Bradley Whitford, 59, known for his Emmy-winning role on The West Wing, has "shocking" white hair these days to go along with his white-hot career. With choice roles in such critical darlings as last year's The Post and Get Out and a delicious turn as a bad guy in Nicole Kidman's new drama Destroyer, he will now be seen in National Geographic's six-episode docudrama Valley of the Boom as Netscape CEO James Barksdale. The series centers on Silicon Valley's dot-com boom and bust, so we couldn't help but ask about technology, The West Wing and more.
1. Valley of the Boom is set in the dot-com gold rush circa 2001 — right at the time The West Wing was a hit. Can you believe technology has changed our lives so much in that short time?
It rearranged the way our neurons fire. The digital world is fiercely addictive, right? We don’t have any antibodies for this. We’re like islanders when a colonist shows up. We have no capacity to deal with this. But I had a grandmother born in the 1880s, and she used to weep about telephones because nobody wrote letters anymore. So it’s all relative. We have to adjust to this, and I guarantee you when the first printing press went into operation, a bunch of monks showed up and said, “I just memorized an entire book! What are you doing?”
2. And speaking of change, how about your full head of white hair?
It’s kind of shocking. My insight on aging is that there are no segues. It feels like one day you’re a young guy starting out in show biz, and the next day you’re Wilford Brimley, you’re a grizzled industry veteran. I had been in situations on television shows where they want you to dye your hair, and I hated that. I was very relieved to put down my foot and say, “This is where I am.”
3. White hair didn’t keep you from being cast in Nicole Kidman’s new crime film Destroyer. So do you still feel relevant?
You never know what’s coming next. I feel just truly blessed. Honestly, something that really helped me transition into an older version of myself to the public was Get Out [the $4.5 million indie hit that made $255 million]. That movie was a very, very lucky sort of way to transition.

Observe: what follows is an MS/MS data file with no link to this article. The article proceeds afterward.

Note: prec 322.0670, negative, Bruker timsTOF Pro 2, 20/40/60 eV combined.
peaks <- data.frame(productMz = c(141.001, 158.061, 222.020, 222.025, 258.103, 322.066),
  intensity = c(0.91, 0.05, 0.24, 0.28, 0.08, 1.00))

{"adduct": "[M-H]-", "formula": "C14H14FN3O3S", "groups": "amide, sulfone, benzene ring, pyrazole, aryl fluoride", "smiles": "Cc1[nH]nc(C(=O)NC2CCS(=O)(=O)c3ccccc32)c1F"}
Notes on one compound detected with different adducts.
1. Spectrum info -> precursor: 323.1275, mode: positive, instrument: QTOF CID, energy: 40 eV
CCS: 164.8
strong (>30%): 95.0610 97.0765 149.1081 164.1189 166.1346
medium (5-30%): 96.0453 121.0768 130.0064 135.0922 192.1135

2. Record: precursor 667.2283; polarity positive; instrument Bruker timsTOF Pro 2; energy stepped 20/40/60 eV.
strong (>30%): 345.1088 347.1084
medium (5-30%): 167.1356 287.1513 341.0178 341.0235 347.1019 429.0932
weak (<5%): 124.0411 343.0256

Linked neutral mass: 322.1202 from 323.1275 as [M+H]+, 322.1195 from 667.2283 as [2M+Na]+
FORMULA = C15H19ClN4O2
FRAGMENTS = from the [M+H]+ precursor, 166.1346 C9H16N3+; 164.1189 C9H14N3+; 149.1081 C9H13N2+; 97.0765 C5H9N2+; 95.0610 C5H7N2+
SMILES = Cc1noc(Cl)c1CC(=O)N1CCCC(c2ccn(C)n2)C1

4. You’re a frequent guest on The West Wing Weekly, a podcast for fans hosted by your former castmate Joshua Malina and composer Hrishikesh Hirway. Is that a nostalgia trip for you?
Here’s an amazing thing. I would bet that the majority of people who watched The West Wing did not watch it in its first run. I’m glad we didn’t know people would be picking this apart 25 years later, because it would have been scary. We’re a very tight group. We all went through an incredible creative cultural experience, and the farther we get away from it, the luckier we realize we all were. It was a show about politics that was not cynical. That is, to me, the legacy of the show and something I really believe in. It’s easy to make fun of politics, but politics is the way you create your moral vision and Aaron [writer-producer Aaron Sorkin] is a very noncynical, patriotic guy. I think we all are, even though as individuals we are dark and cynical people. I am very proud to be part of it. It’s fun to go back.
And now, are you going to ask me if there’s going to be a reboot?
5. I wasn’t. But there have been reports. Is there going to be a reboot?
I have no idea. But apparently, [West Wing actor] Richard Schiff is talking about it.